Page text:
With the release of VMware vCenter 6.5 Update 1 also comes VMware ESXi 6.5 Update 1 and just like vCenter there are a number of changes, updates, and fixes for ESXi as well in 6.5 Update 1 – you can see the release notes here.
Yesterday I made a post on how to upgrade VMware VCSA 6.5 to 6.5 Update 1. Below I’ll show you three ways to upgrade your ESXi hosts to 6.5 Update 1.
VMware has just released Workstation 12.5.5 which includes bug fixes as well as fixes for several vulnerabilities found in this years Pwn2Own contest, which two hacking teams, 360 Security (@mj011sec) and Team Sniper was able to successfully complete a virtual machine escape.
While these are serious exploits, VMware has said they are not aware of any active exploitation of the vulnerabilities that has now been fixed in 12.5.5.
Many servers already come with a DVD/CD-ROM drive or some kind of ability to virtually mount an ISO image from a network share onto your server to then install ESXi. However, not all do or you just want to have your ESXi image readily available. Here’s a quick step by step instructions on how to use a USB flash drive to install ESXi.
- Download ESXi 5.1 from VMware (if you haven’t already) as well as UNettbootin.
- Plug in your USB Flash Drive.
- Open UNetbootin and select “Diskimage”, set Type to “USB Drive”, select Drive letter of your USB flash drive, and set the path of your ESXi 5.1 ISO image. Then click on “OK”.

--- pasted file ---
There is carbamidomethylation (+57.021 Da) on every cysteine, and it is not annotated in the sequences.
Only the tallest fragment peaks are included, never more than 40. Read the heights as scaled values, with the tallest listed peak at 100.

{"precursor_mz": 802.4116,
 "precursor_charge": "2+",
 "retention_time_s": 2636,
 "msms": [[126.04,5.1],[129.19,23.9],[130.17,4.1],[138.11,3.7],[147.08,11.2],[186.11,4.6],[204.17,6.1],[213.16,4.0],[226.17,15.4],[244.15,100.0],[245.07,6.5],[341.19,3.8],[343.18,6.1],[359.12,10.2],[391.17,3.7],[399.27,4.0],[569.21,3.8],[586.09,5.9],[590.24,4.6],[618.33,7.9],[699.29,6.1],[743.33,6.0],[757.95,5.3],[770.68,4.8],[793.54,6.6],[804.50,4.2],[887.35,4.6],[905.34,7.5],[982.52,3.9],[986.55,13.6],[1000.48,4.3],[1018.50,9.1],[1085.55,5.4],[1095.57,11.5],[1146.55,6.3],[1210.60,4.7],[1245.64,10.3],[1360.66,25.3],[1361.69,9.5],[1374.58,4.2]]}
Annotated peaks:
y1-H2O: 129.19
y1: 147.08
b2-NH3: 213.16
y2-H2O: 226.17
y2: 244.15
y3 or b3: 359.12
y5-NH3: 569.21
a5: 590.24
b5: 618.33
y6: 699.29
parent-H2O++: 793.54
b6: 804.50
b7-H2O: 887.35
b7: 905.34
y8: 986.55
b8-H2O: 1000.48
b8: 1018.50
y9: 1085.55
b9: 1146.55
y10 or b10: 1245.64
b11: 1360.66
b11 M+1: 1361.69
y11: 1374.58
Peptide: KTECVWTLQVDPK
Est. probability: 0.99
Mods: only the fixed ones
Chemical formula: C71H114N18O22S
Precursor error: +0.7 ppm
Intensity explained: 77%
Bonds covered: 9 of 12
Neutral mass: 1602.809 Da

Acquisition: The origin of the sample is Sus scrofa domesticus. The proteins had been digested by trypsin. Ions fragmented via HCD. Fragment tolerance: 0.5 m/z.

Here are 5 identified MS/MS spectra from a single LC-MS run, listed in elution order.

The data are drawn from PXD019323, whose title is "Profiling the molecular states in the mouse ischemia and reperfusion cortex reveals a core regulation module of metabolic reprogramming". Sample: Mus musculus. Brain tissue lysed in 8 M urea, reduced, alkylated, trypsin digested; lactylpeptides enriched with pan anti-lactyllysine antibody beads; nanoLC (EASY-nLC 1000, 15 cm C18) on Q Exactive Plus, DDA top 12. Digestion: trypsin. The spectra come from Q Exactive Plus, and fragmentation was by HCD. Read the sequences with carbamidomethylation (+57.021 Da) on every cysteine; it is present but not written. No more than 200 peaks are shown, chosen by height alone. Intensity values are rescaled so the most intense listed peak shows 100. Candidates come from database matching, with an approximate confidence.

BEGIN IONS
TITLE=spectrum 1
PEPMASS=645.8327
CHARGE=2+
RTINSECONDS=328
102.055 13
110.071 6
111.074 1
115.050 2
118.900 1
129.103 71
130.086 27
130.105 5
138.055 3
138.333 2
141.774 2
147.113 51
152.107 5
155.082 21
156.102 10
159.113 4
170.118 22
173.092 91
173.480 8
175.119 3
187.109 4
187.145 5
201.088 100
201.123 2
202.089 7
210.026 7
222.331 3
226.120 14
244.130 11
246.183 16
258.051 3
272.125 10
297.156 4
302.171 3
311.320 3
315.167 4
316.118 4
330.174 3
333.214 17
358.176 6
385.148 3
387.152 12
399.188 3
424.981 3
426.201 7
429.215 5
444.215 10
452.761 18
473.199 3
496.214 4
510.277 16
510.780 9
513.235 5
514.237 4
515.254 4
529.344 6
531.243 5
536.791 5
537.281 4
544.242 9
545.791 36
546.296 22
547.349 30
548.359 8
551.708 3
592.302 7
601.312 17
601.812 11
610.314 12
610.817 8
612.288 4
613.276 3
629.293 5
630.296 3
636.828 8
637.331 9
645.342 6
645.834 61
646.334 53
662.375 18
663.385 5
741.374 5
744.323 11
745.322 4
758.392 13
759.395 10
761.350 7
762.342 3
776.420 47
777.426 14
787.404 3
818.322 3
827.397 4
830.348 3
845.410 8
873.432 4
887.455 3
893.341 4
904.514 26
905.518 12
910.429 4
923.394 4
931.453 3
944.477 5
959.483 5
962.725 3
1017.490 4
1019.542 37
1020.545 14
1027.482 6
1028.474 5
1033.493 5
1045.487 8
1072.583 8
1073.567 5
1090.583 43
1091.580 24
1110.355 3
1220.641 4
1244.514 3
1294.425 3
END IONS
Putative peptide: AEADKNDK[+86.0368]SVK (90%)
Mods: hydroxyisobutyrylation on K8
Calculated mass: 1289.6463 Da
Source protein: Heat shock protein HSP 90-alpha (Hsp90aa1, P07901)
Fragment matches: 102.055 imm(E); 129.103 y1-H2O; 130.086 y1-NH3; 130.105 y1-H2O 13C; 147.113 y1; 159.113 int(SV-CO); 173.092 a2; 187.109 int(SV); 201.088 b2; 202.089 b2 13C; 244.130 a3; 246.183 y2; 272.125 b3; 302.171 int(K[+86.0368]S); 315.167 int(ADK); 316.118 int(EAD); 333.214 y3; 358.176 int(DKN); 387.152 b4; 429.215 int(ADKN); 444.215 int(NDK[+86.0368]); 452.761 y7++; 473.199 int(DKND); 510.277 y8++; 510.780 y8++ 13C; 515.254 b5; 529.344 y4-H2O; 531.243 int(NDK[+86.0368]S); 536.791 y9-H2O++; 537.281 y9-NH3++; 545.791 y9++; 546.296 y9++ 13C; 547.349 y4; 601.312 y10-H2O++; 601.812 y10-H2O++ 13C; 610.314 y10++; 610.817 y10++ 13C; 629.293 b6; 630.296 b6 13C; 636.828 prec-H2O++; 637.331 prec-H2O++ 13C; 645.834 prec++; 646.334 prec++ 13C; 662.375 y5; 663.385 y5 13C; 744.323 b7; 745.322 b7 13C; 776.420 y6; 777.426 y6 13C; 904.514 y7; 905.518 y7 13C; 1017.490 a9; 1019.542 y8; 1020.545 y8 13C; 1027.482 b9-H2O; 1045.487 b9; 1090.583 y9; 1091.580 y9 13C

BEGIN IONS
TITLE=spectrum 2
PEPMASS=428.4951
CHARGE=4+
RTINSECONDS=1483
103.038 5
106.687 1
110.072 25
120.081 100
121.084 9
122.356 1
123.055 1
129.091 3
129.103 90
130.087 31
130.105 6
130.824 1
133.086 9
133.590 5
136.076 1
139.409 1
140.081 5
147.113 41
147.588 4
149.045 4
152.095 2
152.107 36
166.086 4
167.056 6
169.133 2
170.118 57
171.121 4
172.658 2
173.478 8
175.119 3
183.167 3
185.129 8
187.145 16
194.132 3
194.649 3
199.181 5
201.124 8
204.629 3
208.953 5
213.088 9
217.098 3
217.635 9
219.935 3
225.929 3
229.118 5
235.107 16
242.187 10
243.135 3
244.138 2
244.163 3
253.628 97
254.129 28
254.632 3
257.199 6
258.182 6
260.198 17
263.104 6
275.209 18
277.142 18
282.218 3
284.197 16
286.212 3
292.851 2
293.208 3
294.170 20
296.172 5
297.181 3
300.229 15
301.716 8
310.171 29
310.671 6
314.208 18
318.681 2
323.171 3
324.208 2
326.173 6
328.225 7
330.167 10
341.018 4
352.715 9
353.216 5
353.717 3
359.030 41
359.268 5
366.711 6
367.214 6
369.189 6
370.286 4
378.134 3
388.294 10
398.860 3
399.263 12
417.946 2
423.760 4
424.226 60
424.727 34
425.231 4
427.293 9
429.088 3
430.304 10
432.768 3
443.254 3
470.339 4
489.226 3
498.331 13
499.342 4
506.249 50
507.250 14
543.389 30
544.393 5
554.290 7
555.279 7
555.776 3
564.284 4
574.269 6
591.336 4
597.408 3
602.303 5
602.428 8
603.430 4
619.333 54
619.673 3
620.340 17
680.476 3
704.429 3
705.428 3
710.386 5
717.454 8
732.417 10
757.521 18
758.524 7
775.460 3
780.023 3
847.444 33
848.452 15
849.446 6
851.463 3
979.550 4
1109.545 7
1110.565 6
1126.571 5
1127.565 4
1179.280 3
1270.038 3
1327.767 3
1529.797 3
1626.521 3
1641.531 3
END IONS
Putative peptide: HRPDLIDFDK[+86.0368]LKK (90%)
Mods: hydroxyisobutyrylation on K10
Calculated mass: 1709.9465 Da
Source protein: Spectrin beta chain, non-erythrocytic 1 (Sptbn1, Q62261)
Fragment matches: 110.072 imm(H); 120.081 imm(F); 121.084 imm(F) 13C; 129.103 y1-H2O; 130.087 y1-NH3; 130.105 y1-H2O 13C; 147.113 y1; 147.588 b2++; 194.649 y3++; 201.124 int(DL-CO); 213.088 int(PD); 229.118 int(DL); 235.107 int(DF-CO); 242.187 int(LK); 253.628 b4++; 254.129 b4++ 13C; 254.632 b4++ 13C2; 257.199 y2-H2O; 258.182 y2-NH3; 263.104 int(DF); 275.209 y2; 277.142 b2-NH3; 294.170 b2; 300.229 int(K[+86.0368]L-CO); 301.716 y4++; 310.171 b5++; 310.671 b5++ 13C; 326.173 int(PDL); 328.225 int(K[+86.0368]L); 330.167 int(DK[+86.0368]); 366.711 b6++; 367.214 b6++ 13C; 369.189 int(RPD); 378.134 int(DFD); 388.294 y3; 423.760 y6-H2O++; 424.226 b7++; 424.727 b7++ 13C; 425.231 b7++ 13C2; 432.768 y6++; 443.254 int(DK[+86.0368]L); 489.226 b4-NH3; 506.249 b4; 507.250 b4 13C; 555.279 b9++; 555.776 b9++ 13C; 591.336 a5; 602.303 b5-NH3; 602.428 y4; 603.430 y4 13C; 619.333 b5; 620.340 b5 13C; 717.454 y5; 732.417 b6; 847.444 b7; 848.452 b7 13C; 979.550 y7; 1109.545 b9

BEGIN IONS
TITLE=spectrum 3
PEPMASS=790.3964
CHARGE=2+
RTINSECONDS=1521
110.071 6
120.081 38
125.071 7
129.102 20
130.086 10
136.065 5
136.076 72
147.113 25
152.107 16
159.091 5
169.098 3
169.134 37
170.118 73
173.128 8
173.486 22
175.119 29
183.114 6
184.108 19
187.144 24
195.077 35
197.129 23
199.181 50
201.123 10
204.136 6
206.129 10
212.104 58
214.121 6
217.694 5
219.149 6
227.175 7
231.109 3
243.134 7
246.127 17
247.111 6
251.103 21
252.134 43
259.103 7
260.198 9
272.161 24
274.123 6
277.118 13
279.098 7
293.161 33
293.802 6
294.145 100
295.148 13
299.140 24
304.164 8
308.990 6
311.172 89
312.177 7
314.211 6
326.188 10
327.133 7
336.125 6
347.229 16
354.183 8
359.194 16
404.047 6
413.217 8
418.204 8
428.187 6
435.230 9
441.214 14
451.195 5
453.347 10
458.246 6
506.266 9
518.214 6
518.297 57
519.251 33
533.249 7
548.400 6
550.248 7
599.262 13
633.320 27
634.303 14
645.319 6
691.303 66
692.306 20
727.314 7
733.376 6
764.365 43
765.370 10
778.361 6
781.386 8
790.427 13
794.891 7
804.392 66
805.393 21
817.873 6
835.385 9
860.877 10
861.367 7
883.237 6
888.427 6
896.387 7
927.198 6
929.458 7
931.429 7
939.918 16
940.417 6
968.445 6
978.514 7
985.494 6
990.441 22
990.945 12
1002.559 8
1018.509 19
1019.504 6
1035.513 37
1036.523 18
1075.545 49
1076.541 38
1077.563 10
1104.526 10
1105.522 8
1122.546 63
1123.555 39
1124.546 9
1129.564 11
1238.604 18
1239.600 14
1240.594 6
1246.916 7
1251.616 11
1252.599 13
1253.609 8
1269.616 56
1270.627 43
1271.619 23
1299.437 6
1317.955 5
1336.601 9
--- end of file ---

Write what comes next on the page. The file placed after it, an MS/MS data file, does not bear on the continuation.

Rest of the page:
For a little while now we’ve been seeing RedHat Linux virtual machines performing poorly. Tasks would take considerably longer on the Linux VM’s then other Windows VM’s. After digging around I eventually found that RedHat has it’s own IO scheduler that runs in the background. On a physical box this wouldn’t be a big deal, but as a virtual machine everything is already being processed by VMware hypervisor. The fix, disable the IO Scheduler!
VMware vCenter 6.7 U1 has recently been released. Last week I posted how to upgrade VCSA 6.7 to 6.7 Update 1, this post will walk you though upgrading VMware vCenter Server Appliance 6.5 to VCSA 6.7 Update 1!
When doing a VCSA version upgrade the upgrade process is much different, than going from say 6.7 to 6.7 U1. When going from 6.5 to 6.7 the upgrade is actually broken up into two stages.
The first stage involves deploying a brand new vCenter 6.7 appliance. Then the second stage will copy the data from your 6.5 VCSA into the newly deployed 6.7 VCSA from stage 1.
This morning I ran into an issue where users were reporting the production VCSA 6.0 was not allowing them to connect into the web or thick client. Another administrator rebooted the VCSA which seemed to work only briefly. I then logged into the VCSA web management (https://<VCENTER_IP>:5480) and noticed the following health status right away:
The /storage/log filesystem is out of disk space or inodes